AUDIE CORNISH, HOST:
President Trump today took the extraordinary step of overruling his Republican predecessor George W. Bush and granting a pardon to Lewis Scooter Libby. He served as chief of staff to Vice President Dick Cheney. Libby was convicted in 2007 of perjury and obstruction of justice.
Joining us to discuss this turn of events is NPR legal affairs correspondent Nina Totenberg. And, Nina, this is going back more than a decade. What happened?
NINA TOTENBERG, BYLINE: Well, Libby was accused and then convicted in connection with the leak of a CIA officer's identity, and that of course can be a crime. Because the attorney general was recused, the then-deputy attorney general, James Comey - yes, Audie, that James Comey - appointed longtime career prosecutor Patrick Fitzgerald to conduct the investigation.
Fitzgerald ultimately didn't charge anyone with the actual leak. But he did charge Scooter Libby, Vice President Cheney's chief of staff, with obstruction and lying to the FBI and lying to the grand jury. And Libby was subsequently convicted and sentenced to 2 1/2 years in prison.
CORNISH: But to be clear, he didn't actually go to prison, right?
TOTENBERG: Correct. Vice President Cheney lobbied hard with President Bush asking that Libby be granted a pardon. Bush then asked a team of White House lawyers to examine the case, and they concluded there was substantial evidence justifying the conviction. So Bush told his vice president he wouldn't grant the pardon. Instead he would commute Libby's prison sentence.
And an angry Cheney then accused Bush of, quote, "leaving a good man wounded on the battlefield." And Bush said in his book that he was taken aback by the harshness of Cheney's remark. Aides to both men have said that after that the two were never really close again.
CORNISH: Why would President Trump choose to grant this pardon, a pardon that Bush refused?
TOTENBERG: It is rather peculiar that a president who complains daily about leaks is pardoning a man convicted of involvement in a national security leak. But conservatives allied with former Vice President Cheney have long championed a pardon. And one of them, by the way, is John Bolton, the new national security adviser to the president. And of course the pardon may send another message - that Trump is willing to use his pardon power to reward loyalists and to punish prosecutors he sees as running amok.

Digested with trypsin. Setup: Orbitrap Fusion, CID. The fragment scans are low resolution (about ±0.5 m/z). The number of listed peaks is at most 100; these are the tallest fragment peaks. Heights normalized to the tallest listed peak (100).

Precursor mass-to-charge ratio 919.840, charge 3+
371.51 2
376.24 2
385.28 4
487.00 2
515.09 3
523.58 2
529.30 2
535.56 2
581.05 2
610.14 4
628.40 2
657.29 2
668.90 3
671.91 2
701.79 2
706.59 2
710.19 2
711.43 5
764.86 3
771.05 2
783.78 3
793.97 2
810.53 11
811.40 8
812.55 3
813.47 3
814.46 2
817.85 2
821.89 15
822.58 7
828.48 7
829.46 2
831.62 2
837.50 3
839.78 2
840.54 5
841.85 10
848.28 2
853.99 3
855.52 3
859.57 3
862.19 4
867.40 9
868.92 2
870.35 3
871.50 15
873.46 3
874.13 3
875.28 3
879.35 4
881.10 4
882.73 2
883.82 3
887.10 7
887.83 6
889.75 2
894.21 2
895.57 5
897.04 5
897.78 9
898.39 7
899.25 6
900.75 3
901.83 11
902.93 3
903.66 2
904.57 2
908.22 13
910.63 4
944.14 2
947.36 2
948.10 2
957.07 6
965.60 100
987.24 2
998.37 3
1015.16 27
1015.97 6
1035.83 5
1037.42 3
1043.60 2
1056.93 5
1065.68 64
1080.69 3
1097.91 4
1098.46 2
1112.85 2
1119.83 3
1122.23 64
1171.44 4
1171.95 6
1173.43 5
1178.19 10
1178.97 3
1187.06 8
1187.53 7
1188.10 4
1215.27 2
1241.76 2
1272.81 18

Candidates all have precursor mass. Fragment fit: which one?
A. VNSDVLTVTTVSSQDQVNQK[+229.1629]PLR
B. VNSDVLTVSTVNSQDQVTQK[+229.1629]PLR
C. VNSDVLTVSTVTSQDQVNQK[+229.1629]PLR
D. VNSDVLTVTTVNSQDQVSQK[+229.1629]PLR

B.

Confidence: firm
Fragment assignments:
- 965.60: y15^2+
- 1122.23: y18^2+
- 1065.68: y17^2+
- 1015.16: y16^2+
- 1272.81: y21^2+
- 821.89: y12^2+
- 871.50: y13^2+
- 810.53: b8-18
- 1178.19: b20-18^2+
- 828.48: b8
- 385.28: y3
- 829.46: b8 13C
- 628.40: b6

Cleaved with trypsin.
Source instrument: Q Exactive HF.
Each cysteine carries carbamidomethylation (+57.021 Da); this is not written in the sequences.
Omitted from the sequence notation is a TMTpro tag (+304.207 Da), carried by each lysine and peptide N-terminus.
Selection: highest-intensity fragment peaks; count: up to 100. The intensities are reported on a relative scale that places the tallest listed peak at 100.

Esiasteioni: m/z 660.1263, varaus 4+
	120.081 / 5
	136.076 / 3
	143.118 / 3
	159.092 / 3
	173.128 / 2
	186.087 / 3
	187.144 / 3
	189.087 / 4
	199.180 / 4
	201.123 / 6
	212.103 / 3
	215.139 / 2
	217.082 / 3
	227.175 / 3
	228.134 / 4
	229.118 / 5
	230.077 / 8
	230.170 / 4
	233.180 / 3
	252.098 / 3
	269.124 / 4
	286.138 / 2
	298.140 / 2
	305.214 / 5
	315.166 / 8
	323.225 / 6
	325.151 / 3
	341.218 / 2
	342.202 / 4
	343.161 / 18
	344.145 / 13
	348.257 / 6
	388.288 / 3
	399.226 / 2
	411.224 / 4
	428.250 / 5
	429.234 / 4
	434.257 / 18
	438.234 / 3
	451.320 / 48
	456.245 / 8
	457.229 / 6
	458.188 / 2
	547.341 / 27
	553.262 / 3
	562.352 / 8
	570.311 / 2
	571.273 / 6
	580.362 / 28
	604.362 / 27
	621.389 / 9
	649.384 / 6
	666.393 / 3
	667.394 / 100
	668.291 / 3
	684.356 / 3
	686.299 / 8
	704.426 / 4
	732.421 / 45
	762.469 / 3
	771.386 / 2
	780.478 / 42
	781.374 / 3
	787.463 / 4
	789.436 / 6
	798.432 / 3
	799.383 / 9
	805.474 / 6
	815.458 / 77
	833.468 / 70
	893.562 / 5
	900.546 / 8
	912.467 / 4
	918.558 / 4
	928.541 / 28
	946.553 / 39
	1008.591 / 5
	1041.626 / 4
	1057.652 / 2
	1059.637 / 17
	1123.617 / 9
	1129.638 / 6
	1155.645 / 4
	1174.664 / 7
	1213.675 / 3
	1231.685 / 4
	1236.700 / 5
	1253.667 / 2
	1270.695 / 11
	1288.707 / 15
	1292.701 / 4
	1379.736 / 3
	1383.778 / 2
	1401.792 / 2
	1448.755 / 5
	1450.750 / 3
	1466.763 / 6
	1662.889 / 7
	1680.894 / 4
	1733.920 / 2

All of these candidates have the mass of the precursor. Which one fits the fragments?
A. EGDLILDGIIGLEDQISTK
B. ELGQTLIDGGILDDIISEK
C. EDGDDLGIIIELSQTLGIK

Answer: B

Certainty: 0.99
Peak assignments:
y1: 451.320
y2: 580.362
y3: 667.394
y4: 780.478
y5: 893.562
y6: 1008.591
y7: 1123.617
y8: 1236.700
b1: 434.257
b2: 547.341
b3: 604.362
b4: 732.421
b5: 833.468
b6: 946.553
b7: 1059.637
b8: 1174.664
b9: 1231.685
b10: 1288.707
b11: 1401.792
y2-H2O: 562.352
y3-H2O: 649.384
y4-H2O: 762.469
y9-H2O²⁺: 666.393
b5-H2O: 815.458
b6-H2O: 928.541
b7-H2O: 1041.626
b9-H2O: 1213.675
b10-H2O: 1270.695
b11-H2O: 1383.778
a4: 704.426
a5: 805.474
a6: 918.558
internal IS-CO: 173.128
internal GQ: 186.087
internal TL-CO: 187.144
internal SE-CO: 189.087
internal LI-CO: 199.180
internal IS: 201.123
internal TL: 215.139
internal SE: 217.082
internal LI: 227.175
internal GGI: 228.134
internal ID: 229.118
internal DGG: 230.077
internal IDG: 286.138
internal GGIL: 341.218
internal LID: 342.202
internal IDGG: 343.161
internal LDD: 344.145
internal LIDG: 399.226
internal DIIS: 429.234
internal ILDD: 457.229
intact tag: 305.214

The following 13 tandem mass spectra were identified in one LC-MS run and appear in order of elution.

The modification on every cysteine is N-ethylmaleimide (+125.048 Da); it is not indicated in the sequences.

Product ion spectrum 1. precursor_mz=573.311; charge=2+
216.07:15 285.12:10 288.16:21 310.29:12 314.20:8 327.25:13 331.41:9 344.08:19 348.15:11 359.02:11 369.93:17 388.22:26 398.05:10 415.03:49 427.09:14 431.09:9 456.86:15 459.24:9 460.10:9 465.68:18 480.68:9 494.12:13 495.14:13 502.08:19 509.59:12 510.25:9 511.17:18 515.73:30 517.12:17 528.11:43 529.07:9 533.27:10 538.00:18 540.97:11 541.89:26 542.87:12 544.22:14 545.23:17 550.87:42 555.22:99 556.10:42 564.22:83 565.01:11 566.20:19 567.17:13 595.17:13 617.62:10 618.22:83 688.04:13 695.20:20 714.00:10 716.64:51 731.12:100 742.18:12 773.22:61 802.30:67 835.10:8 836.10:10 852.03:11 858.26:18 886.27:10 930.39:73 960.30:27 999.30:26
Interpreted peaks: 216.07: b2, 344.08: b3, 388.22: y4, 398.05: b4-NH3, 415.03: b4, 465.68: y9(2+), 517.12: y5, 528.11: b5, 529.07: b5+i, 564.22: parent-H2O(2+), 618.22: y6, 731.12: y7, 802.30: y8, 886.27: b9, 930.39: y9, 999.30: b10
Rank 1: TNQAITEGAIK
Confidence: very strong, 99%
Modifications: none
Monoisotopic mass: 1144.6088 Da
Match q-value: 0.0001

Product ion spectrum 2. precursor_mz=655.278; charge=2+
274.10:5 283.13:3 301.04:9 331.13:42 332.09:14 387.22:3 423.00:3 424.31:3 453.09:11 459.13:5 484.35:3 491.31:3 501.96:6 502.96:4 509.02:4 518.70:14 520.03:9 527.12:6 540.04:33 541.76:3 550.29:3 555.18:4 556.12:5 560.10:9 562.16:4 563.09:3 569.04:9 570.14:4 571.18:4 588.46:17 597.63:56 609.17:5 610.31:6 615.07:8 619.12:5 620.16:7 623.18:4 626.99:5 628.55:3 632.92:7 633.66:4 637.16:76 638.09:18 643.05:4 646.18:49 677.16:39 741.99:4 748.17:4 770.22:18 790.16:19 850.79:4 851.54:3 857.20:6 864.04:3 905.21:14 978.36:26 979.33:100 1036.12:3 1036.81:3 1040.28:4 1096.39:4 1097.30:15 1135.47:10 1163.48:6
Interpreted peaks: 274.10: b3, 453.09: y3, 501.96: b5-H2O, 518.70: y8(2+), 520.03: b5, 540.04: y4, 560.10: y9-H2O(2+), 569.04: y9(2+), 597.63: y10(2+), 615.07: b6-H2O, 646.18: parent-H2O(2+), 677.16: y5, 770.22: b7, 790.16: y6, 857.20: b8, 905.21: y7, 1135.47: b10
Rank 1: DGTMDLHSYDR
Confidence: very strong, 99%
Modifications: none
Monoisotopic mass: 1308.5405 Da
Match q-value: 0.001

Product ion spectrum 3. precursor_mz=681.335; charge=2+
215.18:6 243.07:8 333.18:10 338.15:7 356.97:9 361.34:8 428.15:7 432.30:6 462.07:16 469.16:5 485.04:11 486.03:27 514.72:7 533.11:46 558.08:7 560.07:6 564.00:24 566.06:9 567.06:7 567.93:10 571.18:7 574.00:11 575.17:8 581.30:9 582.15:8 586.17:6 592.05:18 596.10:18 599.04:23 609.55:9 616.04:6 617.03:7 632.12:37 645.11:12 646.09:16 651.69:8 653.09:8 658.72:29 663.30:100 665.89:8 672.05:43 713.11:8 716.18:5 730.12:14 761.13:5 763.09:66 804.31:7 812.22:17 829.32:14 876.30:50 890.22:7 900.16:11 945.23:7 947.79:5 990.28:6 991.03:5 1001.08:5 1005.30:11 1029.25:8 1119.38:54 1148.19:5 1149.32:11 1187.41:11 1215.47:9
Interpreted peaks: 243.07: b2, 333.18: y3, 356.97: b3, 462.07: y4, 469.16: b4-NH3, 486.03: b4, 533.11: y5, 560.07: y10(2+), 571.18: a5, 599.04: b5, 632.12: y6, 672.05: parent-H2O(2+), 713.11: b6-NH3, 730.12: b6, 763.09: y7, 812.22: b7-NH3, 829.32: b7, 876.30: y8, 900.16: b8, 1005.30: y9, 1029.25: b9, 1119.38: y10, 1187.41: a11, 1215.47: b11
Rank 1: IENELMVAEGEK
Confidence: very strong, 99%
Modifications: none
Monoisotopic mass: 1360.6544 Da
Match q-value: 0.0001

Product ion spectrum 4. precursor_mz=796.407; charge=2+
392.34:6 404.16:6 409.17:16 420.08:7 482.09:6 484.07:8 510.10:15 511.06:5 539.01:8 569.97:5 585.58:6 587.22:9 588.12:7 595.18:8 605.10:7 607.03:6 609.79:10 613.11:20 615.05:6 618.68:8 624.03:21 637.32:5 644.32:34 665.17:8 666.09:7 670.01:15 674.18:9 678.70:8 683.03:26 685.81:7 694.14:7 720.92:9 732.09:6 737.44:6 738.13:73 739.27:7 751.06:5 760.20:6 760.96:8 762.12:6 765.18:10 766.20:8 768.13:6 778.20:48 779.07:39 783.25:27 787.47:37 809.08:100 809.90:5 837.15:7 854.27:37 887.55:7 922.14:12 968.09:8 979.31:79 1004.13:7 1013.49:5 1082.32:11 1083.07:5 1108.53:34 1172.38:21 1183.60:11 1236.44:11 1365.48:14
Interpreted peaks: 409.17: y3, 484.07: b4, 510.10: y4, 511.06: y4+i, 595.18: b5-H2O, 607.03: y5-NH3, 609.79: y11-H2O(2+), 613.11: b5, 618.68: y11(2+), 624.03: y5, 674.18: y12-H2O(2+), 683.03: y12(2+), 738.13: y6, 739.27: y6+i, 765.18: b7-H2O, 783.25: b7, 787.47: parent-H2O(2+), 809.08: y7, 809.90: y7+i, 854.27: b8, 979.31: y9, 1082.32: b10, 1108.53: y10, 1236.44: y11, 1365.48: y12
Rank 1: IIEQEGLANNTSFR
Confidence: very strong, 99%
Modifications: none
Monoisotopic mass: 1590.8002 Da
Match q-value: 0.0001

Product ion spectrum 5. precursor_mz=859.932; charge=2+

CORNISH: So this goes back to James Comey, right? I mean, he appointed the Libby prosecutor.
TOTENBERG: Yes, Comey, who went on to become FBI director and was himself fired by Trump, leading to the appointment of Robert Muller, another former FBI director who Trump almost daily accuses of conducting a witch hunt.
CORNISH: President Trump said in a written statement today that he was pardoning Scooter Libby because one of the witnesses against him recanted her testimony and claimed that the prosecutor misled her.
TOTENBERG: That would be Judith Miller, a former reporter for The New York Times and a one-time NPR freelance reporter. She spent 85 days in jail refusing to testify about her conversations with Libby related to the leak. And she testified only after Libby released her from her promise to him of confidentiality. But of course she was one of at least eight witnesses, many of them high-ranking Bush administration officials and CIA officers as well as other reporters, who contradicted Libby's story. Libby's lawyers argued that his statements to the grand jury and the FBI weren't lies. They were simply different recollections than others had.
CORNISH: President Bush in the end saved Lewis Libby from jail. What does Libby get from a pardon?
TOTENBERG: Well, a pardon doesn't void your conviction. It is official forgiveness. Libby was disbarred after the conviction. But in 2016 he was reinstated, and in reinstating Libby the Bar Association did mention the Miller recantation. Basically I think Libby probably gets at this point is some sense of vindication, a sense that his name has been wiped clean of a stain.
CORNISH: That's NPR's Nina Totenberg. Nina, thank you.
TOTENBERG: Thank you.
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